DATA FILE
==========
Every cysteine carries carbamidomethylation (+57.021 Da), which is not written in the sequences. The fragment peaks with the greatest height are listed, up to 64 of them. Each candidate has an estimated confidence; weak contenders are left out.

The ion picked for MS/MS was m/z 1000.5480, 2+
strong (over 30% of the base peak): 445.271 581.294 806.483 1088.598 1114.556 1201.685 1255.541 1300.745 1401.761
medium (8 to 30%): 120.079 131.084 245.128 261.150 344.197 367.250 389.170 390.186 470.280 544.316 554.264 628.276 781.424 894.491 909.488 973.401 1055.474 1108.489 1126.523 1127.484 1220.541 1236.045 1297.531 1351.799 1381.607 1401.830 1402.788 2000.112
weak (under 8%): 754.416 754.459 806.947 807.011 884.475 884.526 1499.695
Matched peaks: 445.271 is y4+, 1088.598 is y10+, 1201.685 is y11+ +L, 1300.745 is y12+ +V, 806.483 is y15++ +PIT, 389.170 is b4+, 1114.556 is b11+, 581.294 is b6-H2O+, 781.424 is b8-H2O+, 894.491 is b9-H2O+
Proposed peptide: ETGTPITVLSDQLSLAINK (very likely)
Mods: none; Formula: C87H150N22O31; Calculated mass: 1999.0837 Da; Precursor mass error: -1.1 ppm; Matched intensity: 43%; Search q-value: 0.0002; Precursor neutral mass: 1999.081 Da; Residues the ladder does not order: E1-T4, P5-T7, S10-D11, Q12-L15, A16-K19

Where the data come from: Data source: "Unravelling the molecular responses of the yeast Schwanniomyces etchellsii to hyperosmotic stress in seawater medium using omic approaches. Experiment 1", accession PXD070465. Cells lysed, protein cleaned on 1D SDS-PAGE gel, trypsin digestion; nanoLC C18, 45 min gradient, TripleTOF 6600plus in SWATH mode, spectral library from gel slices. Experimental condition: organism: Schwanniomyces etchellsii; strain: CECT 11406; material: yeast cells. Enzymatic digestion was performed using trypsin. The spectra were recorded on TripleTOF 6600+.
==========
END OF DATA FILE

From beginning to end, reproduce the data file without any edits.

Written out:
Every cysteine carries carbamidomethylation (+57.021 Da), which is not written in the sequences. The fragment peaks with the greatest height are listed, up to 64 of them. Each candidate has an estimated confidence; weak contenders are left out.

The ion picked for MS/MS was m/z 1000.5480, 2+
strong (over 30% of the base peak): 445.271 581.294 806.483 1088.598 1114.556 1201.685 1255.541 1300.745 1401.761
medium (8 to 30%): 120.079 131.084 245.128 261.150 344.197 367.250 389.170 390.186 470.280 544.316 554.264 628.276 781.424 894.491 909.488 973.401 1055.474 1108.489 1126.523 1127.484 1220.541 1236.045 1297.531 1351.799 1381.607 1401.830 1402.788 2000.112
weak (under 8%): 754.416 754.459 806.947 807.011 884.475 884.526 1499.695
Matched peaks: 445.271 is y4+, 1088.598 is y10+, 1201.685 is y11+ +L, 1300.745 is y12+ +V, 806.483 is y15++ +PIT, 389.170 is b4+, 1114.556 is b11+, 581.294 is b6-H2O+, 781.424 is b8-H2O+, 894.491 is b9-H2O+
Proposed peptide: ETGTPITVLSDQLSLAINK (very likely)
Mods: none; Formula: C87H150N22O31; Calculated mass: 1999.0837 Da; Precursor mass error: -1.1 ppm; Matched intensity: 43%; Search q-value: 0.0002; Precursor neutral mass: 1999.081 Da; Residues the ladder does not order: E1-T4, P5-T7, S10-D11, Q12-L15, A16-K19

Where the data come from: Data source: "Unravelling the molecular responses of the yeast Schwanniomyces etchellsii to hyperosmotic stress in seawater medium using omic approaches. Experiment 1", accession PXD070465. Cells lysed, protein cleaned on 1D SDS-PAGE gel, trypsin digestion; nanoLC C18, 45 min gradient, TripleTOF 6600plus in SWATH mode, spectral library from gel slices. Experimental condition: organism: Schwanniomyces etchellsii; strain: CECT 11406; material: yeast cells. Enzymatic digestion was performed using trypsin. The spectra were recorded on TripleTOF 6600+.